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It’s business as usual

District maintains position on LGBTQ+ curriculum
On+Feb.+13%2C+several+news+media+sources+published+stories+claiming+Park+will+newly+allow+opt+outs+for+LGTBQ%2B+content.+This+is+not+new+%E2%80%94+Park+has+always+had+an+opt+out+option.+
Sarah Kluckhohn
On Feb. 13, several news media sources published stories claiming Park will newly allow opt outs for LGTBQ+ content. This is not new — Park has always had an opt out option.

Rumors of a potential parental lawsuit have been brewing through the halls, posing the question: what will Park do next? On Feb. 13, several articles published stories claiming that Park will now allow families to opt out from LGBTQ+ curricula. Following this, a clarification was made: nothing’s new — Park has always allowed families to opt out of curriculum.

In accordance with state laws, Park has always offered an opt out option. According to Superintendent Dr. Kate Maguire, Park will not change curriculum or opt out procedures as Park continues to comply with Minnesota state law.

“Several news media published stories about St. Louis Park Public Schools’s position on opting out of literacy curriculum and materials that include LGBTQ+ themes. We feel it’s important that our families receive accurate information directly from us on this matter,” Maguire said. “I want to assure you that there are no plans to make any changes to our curriculum in response to recent concerns. St. Louis Park Public Schools has always complied with the state law regarding parents’ statutory right to opt out of instructional materials, and we will continue to do so. Our policy around reviewing instructional materials and seeking alternative curriculum is based on state law and has been in place since 2006.”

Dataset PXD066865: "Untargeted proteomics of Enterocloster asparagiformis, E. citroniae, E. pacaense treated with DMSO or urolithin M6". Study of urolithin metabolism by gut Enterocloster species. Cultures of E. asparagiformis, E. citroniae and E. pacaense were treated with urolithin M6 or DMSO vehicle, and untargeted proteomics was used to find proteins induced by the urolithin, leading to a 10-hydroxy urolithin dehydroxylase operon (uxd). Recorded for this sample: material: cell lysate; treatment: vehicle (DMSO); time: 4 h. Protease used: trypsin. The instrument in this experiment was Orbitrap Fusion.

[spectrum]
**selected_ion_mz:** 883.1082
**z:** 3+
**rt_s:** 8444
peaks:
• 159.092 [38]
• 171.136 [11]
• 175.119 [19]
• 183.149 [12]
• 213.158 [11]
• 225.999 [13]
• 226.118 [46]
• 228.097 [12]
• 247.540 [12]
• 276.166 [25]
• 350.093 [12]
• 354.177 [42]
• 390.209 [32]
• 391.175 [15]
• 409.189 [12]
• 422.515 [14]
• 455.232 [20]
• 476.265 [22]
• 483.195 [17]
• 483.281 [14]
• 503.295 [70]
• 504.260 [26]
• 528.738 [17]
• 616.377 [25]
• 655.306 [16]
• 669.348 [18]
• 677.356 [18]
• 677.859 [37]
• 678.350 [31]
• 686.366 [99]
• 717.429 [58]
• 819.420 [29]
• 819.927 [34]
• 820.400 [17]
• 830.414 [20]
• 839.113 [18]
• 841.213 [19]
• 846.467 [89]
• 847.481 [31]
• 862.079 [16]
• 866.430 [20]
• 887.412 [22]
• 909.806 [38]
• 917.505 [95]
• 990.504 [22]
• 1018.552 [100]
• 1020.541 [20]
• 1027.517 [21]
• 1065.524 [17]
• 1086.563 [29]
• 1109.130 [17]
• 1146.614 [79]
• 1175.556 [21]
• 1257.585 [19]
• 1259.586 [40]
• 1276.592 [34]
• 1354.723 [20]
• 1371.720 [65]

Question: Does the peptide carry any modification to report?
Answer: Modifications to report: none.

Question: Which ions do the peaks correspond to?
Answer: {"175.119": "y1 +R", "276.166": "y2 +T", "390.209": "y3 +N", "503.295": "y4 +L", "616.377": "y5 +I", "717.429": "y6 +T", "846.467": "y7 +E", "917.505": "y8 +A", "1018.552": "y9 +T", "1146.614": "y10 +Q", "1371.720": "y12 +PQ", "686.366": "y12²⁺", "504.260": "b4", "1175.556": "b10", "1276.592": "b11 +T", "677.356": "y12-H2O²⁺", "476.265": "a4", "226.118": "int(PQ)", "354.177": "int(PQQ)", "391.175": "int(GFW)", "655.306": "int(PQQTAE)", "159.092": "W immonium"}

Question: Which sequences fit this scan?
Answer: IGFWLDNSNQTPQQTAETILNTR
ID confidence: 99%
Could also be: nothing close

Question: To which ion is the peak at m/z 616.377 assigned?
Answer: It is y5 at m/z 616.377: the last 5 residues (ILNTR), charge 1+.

According to sophomore Tess Machalek, if given the choice, she wouldn’t opt out of curriculum due to the implications for marginalized communities and her desire to learn about opposing beliefs.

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“I think (opt outs) negatively affect the LGBTQ+ community, as well as normal students, because it takes away the opportunity for some students to learn about different people, about those different from them and about different people in the community,” Machalek said. “I think that overall hurts our community bond as a whole. I would not opt out, I think it’s important that we learn about those who have different opinions and different backgrounds. It’s important that we all get it.”

Even though the community, who generally is very accepting and embracing of people of different backgrounds, it’s hard to see it up close and be reminded that there are people in our community that don’t accept other people in our community

— Kyle Sweeney

The bulk of challenges center on literature, as they handle a wide breadth of content. English department head Andrew Carlson said that he offers opt outs based on the potential triggers in the content he teaches, but that he has never had a student or family opt out in his 11 years of teaching.